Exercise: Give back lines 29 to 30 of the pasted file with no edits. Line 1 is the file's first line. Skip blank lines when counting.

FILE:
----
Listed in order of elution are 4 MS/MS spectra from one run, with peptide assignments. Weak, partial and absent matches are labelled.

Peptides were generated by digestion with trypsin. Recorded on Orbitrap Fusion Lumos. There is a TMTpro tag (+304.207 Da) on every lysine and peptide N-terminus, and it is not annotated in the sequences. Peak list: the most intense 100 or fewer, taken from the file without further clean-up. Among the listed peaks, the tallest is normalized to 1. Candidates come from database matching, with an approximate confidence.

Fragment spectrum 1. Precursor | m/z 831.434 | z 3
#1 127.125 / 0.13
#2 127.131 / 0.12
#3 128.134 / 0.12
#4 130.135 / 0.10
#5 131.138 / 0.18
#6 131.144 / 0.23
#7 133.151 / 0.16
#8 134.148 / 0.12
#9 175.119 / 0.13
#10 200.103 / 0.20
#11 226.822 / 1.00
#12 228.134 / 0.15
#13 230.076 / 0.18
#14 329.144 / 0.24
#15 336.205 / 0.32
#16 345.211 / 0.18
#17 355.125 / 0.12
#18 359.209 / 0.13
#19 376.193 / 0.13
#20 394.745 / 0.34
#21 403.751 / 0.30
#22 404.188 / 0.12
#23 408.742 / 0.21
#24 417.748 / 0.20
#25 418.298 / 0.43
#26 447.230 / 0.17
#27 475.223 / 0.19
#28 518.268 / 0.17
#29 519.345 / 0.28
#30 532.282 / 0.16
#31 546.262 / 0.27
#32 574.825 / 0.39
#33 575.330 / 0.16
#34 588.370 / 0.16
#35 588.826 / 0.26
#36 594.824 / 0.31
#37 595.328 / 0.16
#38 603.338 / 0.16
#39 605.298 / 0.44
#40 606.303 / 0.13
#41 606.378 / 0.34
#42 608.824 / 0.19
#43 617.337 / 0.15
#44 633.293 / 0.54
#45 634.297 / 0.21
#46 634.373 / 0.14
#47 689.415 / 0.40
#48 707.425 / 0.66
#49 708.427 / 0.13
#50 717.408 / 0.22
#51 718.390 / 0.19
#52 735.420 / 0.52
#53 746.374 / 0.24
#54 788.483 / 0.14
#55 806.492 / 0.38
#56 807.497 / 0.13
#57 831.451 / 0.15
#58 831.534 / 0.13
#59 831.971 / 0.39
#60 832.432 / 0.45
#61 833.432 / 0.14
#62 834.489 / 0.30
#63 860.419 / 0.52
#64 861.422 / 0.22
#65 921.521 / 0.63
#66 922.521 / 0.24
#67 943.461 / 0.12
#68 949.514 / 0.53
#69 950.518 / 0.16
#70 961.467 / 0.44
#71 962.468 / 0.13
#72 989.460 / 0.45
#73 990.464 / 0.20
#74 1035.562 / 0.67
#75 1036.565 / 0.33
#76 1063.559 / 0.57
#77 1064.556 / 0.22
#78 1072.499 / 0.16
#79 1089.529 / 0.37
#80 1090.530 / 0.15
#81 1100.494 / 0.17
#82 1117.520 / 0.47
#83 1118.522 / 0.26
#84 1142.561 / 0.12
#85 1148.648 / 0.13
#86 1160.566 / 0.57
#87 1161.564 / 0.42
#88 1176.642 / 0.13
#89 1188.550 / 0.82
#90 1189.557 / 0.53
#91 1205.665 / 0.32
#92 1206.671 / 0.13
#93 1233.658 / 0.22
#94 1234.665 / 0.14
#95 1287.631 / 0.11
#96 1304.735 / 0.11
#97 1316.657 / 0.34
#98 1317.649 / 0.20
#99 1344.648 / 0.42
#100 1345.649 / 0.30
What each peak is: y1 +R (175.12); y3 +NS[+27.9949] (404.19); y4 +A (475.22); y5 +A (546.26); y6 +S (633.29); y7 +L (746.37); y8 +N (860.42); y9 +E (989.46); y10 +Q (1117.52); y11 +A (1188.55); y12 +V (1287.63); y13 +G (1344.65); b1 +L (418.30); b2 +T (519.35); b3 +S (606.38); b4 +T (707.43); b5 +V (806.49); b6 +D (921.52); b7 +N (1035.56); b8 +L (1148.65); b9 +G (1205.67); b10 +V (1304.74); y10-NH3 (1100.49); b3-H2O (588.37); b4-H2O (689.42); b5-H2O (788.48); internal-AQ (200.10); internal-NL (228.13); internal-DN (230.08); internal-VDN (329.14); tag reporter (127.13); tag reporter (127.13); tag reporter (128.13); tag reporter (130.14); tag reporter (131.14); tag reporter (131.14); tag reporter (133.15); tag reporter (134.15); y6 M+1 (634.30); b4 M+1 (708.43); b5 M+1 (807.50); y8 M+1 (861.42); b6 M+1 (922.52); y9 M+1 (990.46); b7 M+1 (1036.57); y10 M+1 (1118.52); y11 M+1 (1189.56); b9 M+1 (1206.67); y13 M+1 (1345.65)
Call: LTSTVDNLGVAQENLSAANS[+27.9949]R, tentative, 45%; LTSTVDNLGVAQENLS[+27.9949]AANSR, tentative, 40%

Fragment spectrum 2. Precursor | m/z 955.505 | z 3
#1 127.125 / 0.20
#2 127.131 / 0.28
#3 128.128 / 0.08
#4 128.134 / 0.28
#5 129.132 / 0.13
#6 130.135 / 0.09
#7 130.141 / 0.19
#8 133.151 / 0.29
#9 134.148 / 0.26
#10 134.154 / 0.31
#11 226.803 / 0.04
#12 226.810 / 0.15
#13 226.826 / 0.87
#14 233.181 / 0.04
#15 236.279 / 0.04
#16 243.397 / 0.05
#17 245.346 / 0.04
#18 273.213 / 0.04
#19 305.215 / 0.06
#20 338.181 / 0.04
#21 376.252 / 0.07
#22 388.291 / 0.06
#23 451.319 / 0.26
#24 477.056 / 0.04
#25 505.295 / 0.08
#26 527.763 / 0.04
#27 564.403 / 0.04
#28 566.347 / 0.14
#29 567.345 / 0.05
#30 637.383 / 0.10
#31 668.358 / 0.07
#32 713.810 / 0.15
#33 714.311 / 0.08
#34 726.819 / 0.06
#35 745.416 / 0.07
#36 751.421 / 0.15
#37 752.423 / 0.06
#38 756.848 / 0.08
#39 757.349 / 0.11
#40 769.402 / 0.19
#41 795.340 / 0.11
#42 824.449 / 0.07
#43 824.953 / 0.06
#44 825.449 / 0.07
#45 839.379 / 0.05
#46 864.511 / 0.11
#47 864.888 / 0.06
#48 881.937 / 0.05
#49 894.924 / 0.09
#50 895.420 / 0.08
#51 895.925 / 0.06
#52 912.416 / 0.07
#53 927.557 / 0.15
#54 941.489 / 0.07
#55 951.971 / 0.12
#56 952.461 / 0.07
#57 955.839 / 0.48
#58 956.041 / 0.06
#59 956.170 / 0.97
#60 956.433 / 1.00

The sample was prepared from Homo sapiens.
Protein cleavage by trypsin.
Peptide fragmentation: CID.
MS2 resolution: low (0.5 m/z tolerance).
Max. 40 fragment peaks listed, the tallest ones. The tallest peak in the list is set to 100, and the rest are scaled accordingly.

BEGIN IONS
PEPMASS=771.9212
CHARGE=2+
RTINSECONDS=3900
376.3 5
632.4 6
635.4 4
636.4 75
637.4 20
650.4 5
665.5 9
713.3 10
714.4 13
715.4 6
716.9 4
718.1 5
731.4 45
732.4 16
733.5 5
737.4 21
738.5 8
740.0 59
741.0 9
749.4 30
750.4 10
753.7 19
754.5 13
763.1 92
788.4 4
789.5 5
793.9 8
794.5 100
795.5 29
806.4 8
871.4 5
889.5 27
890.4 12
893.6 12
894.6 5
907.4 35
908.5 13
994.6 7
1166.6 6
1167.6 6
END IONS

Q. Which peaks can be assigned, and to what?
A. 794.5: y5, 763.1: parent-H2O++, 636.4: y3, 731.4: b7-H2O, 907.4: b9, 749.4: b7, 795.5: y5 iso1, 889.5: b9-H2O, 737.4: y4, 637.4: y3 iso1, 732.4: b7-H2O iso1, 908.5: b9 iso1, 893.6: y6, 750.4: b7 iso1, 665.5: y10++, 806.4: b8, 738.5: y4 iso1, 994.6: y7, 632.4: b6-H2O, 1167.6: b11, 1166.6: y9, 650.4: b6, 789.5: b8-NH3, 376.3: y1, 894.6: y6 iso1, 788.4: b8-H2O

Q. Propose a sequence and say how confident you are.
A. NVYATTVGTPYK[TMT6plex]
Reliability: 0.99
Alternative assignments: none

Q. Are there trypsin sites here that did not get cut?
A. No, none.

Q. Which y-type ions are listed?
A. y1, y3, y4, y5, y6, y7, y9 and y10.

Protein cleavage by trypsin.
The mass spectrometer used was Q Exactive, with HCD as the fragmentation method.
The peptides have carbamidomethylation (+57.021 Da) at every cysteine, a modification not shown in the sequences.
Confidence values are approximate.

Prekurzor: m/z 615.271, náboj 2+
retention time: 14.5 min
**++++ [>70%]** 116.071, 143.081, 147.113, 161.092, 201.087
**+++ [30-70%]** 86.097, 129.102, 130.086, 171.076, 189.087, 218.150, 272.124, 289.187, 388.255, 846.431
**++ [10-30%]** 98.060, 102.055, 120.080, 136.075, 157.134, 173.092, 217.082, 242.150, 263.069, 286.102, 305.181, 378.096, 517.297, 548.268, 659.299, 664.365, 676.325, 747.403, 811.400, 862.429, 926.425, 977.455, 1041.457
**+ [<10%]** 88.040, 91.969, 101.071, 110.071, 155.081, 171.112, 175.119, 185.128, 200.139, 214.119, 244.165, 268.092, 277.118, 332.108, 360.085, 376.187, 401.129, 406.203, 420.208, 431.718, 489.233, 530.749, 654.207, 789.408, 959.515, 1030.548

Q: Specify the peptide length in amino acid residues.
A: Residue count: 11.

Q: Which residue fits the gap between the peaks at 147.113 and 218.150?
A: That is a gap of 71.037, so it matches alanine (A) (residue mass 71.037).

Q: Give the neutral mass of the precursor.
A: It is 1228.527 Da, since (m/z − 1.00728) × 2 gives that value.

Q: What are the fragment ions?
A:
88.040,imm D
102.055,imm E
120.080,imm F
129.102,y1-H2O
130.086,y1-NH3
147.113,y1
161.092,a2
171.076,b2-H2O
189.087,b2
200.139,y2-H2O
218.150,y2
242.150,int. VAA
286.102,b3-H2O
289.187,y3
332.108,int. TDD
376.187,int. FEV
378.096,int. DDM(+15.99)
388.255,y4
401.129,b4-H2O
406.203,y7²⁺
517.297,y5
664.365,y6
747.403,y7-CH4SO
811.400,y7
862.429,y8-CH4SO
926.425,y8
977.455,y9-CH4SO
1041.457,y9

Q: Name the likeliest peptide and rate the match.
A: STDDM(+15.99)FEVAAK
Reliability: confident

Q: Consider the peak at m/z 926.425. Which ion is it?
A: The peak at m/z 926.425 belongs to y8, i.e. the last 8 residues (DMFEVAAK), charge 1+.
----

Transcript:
#26 447.230 / 0.17
#27 475.223 / 0.19